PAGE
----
Here’s what you need to know. Your patterns of thinking and behaving are largely subconscious and are a result of programming from a young age. When you become aware of what’s driving you, you can work to challenge your worldview, clear the mind clutter, reboot your relationships and, most importantly, the way you approach the relationship with yourself.
Myth #2: People will think you’re selfish
One of the most common myths floating around is that self-care is selfish. And yes, focusing on yourself is by definition “selfish,” but contrary to popular belief, “selfish” isn’t a bad word. It’s actually important for your well-being and mental health. When you neglect yourself, you feel burned out and stressed out which will affect how well you do in other areas of your life like work and relationships. Taking time for yourself gives you the energy needed to keep going throughout the day and make good choices when dealing with stressful situations.
Here are the top five reasons why you need to be a little selfish:
- You’re sick and tired of being sick and tired
- You deserve it
- It will make you happier!
- It’s good for your health
- You can do it
Which of the above resonated with you? If you’re anything like my clients, you likely don’t fully believe you deserve it even when the rest feels true. Where did that belief come from?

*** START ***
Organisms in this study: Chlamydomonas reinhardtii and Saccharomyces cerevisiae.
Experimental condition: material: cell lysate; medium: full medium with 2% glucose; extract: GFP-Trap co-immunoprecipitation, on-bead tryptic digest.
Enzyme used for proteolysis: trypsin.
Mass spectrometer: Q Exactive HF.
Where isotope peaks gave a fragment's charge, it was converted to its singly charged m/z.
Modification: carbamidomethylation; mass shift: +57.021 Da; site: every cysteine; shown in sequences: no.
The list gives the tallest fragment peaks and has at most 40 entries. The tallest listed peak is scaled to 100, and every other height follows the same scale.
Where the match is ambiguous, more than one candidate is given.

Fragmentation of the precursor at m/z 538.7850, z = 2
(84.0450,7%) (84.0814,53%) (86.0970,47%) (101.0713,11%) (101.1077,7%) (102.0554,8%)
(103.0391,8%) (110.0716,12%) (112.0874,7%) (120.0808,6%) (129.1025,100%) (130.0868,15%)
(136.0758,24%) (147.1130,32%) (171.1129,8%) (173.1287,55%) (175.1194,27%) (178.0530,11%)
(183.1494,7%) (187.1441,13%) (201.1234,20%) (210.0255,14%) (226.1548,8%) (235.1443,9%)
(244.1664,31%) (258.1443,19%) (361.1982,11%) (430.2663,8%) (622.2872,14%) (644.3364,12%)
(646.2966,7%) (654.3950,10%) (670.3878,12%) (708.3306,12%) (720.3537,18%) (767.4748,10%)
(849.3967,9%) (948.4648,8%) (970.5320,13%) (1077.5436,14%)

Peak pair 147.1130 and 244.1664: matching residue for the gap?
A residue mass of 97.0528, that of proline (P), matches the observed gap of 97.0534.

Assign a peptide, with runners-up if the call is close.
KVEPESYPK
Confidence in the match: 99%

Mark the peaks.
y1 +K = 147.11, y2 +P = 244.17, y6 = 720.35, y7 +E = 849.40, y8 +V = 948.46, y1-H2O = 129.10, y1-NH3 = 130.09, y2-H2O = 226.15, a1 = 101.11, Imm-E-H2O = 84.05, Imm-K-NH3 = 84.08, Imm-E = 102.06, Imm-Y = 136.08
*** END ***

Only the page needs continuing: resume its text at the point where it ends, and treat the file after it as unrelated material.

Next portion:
Also, there’s a difference between thinking that indulging in self-care is selfish and worrying that others will think you are being selfish.
What can you do to change this around?
If you think taking care of yourself is selfish or that you do not deserve to rest, enjoy yourself, or take care of your health, then you’ll want to work on your self-worth. Perhaps you believe you’re not good enough and focus on productivity to feel valuable. This is a mental trap.
When you worry more about the perception others have of you, remember that they, too, are humans with human needs. They too need to spend time taking care of themselves. You have that in common. Besides, what’s more important — what other people think or how you feel?
Myth #3: I don’t know where to start
Even if you are on board with the idea of self-care, you may not know how to get started. There is a lot of information out there about best practices. You’ve heard people talk about exercise, healthy eating, and meditation but it all feels overwhelming.
It’s best to start small and build habits over time. As you contemplate your options, consider how you will address both your physical and emotional needs.